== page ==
I, Baruch, have just had the worst 2 days of my investment career. My biggest short shot up 20%, argh, and my biggest overweight tanked thirty fricking five percent the very next day. As you know, Bento, I am a cheery chap most of the time, bounding out of bed every monday morning convinced that this could be the very best week of my life, why not, and ready, as an american would put it, to bite the ass off a bear. But right now I have to admit to a cold, sick, dread. My karmic cycle has clearly turned down. What else can happen to me, I wonder. Until all my money is gone, I tell myself, it can always get worse. On the occasion of the 1 year anniversary of the Bear Market, I think it is time for some reflection.
We underperforming fund managers generally have 3 distinct responses when delivering unpleasant news to our investors: 1) it’s not my fault, 2) everyone else sucks too, 3) don’t worry, it’s going to get better any moment now. I am no exception, and am going to try these out on you.
1) It’s Not My Fault. It really isn’t! Honest. I can’t complain about my big long blowup, these things will happen to us all a couple of times in our careers. As a contemporary of Spinoza put it, writing of the Amsterdam stock exchange in the 17th century:
Even if we assume that the news is good and correct (something which one can only tentatively establish from private letters), that the reports come at the right time, and that they announce the happy arrival of the ships, nevertheless an untoward event occurring subsequent to the acquisition of the news, but before the conclusion of the business may destroy this splendour and contentment. For ships can sink inside a harbour and hopes be thwarted.
In fact I don’t think my ship sank. It looks like nothing is seriously wrong with the company, what happened happened right at the end of the quarter, and smarter investors than me were surprised. When the stock settles and looks as if it has stopped going down, you’ll see me back in it.
No, what rankles is my blown up short, for I Was Right. It was Qualcomm, you see, one of the most pernicious, stock-manipulative, devious companies I follow, and I had them by the short and curlies: I know their chipset business is going bad. It’s a combination of a weak handset market, overpriced chips, overweening bossiness, annoyed customers and new, suddenly effective competition. There is no way, I announced to my colleagues, that these guys are not going to disappoint, either in the quarter or in the guidance. To make it more delicious, the stock has been on a tear, holding up in the face of the biggest handset market slowdown in years. It is the most popular long in technology. The sell side loves it, suck it all up, drinks the QCOM kool-aid. You know who you are. Once again, I was right! QCOM cut its guidance. No-one noticed, however, they were too busy buying.
What they did, no kidding, was to put in danger their core franchise, their licensing business, to avoid the embarrassment and short term share price hit a guidance cut would entail. You might not know this, Bento, but Qualcomm claims IP that allows them to charge every CDMA and 3G phone manufacturer 4.5% of the value of their handsets. They’re the biggest, most successful patent troll on the planet. There’s no cost to this, other than hiring someone to open the envelopes and take the checques to the bank, so it comes at a 99% gross margin. The rest of the business is selling overpriced CDMA and 3G chipsets. Qualcomm are rapacious, parasitical monopolists, and supremely arrogant. They are not Spinozists. The huge burden they placed on the CDMA ecosystem restrained competition and innovation, and in the standards wars of the late 1990s ensured the triumph of GSM almost everywhere in the world, despite its lower spectral efficiency. CDMA was the better technology, but Qualcomm ruined it for everyone.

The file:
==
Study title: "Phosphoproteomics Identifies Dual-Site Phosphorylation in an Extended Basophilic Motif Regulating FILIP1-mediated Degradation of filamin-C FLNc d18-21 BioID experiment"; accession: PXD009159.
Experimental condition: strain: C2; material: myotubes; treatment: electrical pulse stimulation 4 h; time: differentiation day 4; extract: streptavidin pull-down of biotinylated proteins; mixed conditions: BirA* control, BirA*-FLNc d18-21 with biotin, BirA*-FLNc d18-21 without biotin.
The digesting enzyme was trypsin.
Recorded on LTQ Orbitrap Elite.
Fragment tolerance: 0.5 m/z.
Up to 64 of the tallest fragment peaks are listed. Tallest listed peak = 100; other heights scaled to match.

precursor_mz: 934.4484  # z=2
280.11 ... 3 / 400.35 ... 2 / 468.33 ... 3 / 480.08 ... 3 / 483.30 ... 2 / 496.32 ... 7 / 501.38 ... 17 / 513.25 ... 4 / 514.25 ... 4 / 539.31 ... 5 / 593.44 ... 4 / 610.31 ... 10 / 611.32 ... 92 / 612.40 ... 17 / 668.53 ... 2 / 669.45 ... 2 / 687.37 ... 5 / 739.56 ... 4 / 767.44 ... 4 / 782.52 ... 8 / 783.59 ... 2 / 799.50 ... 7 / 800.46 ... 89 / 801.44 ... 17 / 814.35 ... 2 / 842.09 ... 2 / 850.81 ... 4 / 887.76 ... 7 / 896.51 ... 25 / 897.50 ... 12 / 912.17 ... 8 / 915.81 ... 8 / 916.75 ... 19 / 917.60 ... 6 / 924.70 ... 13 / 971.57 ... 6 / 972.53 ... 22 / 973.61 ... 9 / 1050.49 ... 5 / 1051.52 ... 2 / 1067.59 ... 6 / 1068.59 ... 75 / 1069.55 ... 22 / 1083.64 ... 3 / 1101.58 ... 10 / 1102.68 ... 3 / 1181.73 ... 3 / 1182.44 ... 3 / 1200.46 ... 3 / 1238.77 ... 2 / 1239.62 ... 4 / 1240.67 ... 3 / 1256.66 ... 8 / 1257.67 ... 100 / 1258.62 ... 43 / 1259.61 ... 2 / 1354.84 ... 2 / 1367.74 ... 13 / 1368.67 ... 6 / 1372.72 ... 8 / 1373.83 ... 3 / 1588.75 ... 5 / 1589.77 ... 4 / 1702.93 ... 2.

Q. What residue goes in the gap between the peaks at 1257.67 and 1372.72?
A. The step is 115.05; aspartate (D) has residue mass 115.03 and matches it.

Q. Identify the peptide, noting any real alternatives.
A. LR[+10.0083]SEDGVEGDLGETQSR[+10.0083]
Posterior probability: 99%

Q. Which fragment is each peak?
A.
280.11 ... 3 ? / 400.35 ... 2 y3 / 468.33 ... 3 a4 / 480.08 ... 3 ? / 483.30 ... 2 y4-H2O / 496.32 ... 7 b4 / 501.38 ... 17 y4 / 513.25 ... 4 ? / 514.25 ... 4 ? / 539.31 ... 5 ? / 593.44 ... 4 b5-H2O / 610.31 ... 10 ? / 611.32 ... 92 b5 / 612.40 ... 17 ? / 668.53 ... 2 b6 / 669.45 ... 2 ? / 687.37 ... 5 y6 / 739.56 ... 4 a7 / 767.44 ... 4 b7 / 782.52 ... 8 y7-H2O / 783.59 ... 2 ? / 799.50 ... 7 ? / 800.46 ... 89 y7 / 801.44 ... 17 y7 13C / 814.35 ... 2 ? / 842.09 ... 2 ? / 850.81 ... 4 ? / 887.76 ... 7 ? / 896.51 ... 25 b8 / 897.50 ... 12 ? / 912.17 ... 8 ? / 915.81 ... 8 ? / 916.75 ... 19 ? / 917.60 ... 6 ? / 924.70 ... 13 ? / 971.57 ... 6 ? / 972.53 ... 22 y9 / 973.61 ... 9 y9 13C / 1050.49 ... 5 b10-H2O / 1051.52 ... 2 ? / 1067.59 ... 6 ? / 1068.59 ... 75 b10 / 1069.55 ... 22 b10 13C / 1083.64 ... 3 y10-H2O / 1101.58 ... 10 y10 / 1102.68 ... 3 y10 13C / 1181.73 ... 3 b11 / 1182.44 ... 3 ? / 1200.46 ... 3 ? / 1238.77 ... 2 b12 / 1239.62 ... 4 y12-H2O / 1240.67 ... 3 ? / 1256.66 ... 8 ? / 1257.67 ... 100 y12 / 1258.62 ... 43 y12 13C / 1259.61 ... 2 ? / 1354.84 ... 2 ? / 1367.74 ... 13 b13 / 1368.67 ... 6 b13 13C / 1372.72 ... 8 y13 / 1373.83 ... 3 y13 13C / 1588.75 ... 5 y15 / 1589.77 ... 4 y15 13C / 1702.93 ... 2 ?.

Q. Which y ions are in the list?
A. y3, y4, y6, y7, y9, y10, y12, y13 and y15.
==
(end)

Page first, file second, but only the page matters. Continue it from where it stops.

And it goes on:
Nokia, which also owns lots of 3G IP, has long objected to Qualcomm’s definition of FRAND licensing, think THEY should be the parasitical monopolists, and stopped paying them last year. QCOM sued, and a bitter 18 month legal struggle followed, Nokia arguing they should pay a much reduced rate, 2%, say, and QCOM saying they had to pay the same as everyone else. This went on until the day before a major hearing in a Delaware court was to start, coincidentally the same day QCOM was to report its 2008 Q3 results, whereupon QCOM turned around and offered a surprised Nokia basically everything they wanted. The next day they also informed Wall Street that they weren’t going to sell quite as many 3G chips as they thought they were going to, and that the 3G market wasn’t growing quite as fast as they thought. For a company which has carefully manipulated and smoothed its earnings faultlessly, beating every quarter and producing bogus “positive pre-announcements” for over 2 years now, this was pretty big news, and I, me, knew it was going to happen!
Of course, even I could not have predicted they would sell their very soul to avoid the 10-15% negative share price impact of the warning. The stock jumped 20%, as everyone had assumed the Nokia-QCOM saga would go on and on, and in the meantime all the analysts had taken out any Nokia contribution from their numbers, which they could all write back into their models again and raise their numbers (less the lower license fee, and the er, reduction in the chipset number). Oh how happy they all were! They were all on buy ratings, and had there not been a settlement they would all have had to write those unpleasant “buying opportunity” notes.